4. Winners also quit. In a 2008 New York Times article, Seth Godin, author of The Dip, points out that winners quit the right things. Full article at https://www.nytimes.com/2008/08/16/business/16shortcuts.html
  5. 3 Ps of Pessimism. Positive Psychologist Martin Seligman’s 3 Ps of Pessimism are outlined by the Positive Psychology Program on their website at https://positivepsychologyprogram.com/explanatory-styles-optimism/
  6. Solving malnutrition in Vietnam. The amazing story of finding community leaders that can demonstrate what works rather than trying to solve for what doesn’t is recounted by Pascale, Sternin & Sternin in The Power of Positive Deviance.
  7. Finding the Bright Spots. Dan Heath, co-author of Switch, describes in an interview on Fast Company how to find “bright spots” by identifying leaders in their environment and cloning their processes. Full article at https://www.fastcompany.com/1634997/dan-heath-how-find-bright-spots
  8. Deliberate Practice. Anders Ericsson explains the concept of deliberate practice in his book Peak. Deliberate practice can be seen as pushing yourself, or stepping out of your comfort zone in a learning context.
  9. 5% to 3% of the population is gifted. This is a statistical extrapolation of the definition of gifted being two standard deviations above the norm, explained by Anya Kamenetz in her 2015 NPR article about identifying and fostering gifted students in K-12 learning experiences. Full article at https://www.npr.org/sections/ed/2015/09/28/443193523/who-are-the-gifted-and-talented-and-what-do-they-need
  10. 5% of high-school dropouts are gifted. This statistic comes from Esra Kaskaloglu’s 2003 paper Gifted Students Who Drop Out: Who and Why: A Meta-Analytical Review of the Literature, presented in Proceedings of the Hawaii International Conference on Education.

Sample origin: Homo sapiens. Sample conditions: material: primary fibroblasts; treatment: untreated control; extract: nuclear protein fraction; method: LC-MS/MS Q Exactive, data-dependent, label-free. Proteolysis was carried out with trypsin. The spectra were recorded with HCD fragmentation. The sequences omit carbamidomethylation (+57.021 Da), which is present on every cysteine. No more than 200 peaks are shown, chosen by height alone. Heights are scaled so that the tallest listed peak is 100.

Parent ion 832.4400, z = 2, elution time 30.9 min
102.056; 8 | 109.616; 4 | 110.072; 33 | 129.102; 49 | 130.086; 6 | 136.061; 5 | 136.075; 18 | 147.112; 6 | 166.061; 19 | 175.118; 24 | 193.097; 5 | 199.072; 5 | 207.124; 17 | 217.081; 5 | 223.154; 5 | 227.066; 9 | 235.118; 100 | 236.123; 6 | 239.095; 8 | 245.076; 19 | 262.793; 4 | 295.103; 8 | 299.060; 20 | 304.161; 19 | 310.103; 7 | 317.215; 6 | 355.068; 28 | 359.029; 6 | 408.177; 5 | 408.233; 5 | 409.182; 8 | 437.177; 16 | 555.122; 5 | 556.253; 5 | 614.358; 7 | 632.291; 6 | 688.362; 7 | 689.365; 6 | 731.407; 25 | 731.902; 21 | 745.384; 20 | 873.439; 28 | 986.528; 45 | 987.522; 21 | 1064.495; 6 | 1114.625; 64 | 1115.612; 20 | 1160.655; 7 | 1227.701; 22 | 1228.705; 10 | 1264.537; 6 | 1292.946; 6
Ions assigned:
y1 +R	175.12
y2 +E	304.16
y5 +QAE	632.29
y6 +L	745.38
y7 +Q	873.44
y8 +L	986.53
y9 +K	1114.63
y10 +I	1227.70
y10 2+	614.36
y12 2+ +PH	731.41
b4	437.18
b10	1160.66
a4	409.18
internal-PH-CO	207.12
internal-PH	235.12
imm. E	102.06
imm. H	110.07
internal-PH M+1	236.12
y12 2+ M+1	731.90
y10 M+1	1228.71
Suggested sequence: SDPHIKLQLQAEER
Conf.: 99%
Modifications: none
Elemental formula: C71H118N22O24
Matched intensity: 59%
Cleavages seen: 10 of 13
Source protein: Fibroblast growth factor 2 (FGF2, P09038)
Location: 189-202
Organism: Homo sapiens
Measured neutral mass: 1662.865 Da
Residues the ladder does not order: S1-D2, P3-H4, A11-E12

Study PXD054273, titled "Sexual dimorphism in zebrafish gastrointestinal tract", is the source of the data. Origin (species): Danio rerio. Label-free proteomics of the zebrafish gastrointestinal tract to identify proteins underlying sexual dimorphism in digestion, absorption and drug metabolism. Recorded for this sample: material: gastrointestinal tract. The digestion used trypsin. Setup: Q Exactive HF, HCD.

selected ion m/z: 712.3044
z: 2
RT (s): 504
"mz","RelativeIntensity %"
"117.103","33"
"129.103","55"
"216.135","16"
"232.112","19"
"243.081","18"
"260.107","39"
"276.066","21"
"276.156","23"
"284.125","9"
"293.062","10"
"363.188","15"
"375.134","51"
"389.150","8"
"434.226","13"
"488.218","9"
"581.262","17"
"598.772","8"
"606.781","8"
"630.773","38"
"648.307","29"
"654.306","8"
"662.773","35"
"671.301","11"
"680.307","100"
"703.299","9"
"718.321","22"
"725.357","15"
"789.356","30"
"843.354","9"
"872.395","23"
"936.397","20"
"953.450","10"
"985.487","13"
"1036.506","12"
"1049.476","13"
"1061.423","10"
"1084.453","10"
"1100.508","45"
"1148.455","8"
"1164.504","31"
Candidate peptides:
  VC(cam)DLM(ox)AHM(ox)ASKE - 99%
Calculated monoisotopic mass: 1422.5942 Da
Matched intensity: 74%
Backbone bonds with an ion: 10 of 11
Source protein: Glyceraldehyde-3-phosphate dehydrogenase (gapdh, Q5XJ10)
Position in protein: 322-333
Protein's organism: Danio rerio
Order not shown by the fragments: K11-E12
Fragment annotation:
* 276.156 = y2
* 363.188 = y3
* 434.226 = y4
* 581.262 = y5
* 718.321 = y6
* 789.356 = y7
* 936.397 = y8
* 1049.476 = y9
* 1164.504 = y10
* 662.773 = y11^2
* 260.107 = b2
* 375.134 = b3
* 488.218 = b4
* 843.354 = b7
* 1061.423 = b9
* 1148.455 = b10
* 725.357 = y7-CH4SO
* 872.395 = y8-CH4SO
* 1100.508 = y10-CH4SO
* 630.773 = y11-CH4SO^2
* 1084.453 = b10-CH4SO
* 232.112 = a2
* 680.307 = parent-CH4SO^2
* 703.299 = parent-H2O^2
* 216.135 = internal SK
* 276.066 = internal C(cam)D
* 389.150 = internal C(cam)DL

11. Online course retention rates. These figures are discussed by Papia Bawa in a 2016 academic article in Sage Journals, which can be found at http://journals.sagepub.com/doi/full/10.1177/2158244015621777
  12. “Grades reflect life skills.” In this Literature Review featuring research from the University of Chicago, grades reflect a variation of students work habits and behaviors, but also how they feel about themselves: https://files.eric.ed.gov/full-text/ED542543.pdf
  13. “More than smarts are required for success.” This from Schools, Skills, and Synapses by economist James J. Heckman, who explains that having fortitude plays a big factor in being successful. Details at http://jenni.uchicago.edu/papers/Heckman_2008_EI_v46_n3.pdf
  14. High adversity with high support. That children who experience both adversity and support also develop fortitude is discussed by Sherry and Rob Walling in The Entrepreneur’s Guide to Keeping Your Sh*t Together.
  15. Only 4 NBA players under 5’10” since 2010. Earl Boykins is 5’5,” and Nate Robinson, Isaiah Thomas, and Kay Felder are all 5’9.” Wikipedia: https://en.wikipedia.org/wiki/List_of_shortest_players_in_National_Basketball_Association_history
  16. 4 non-cognitive factors and 4 key mindsets. Described in chapter 9 of Whitman and Kelleher’s Neuroteach.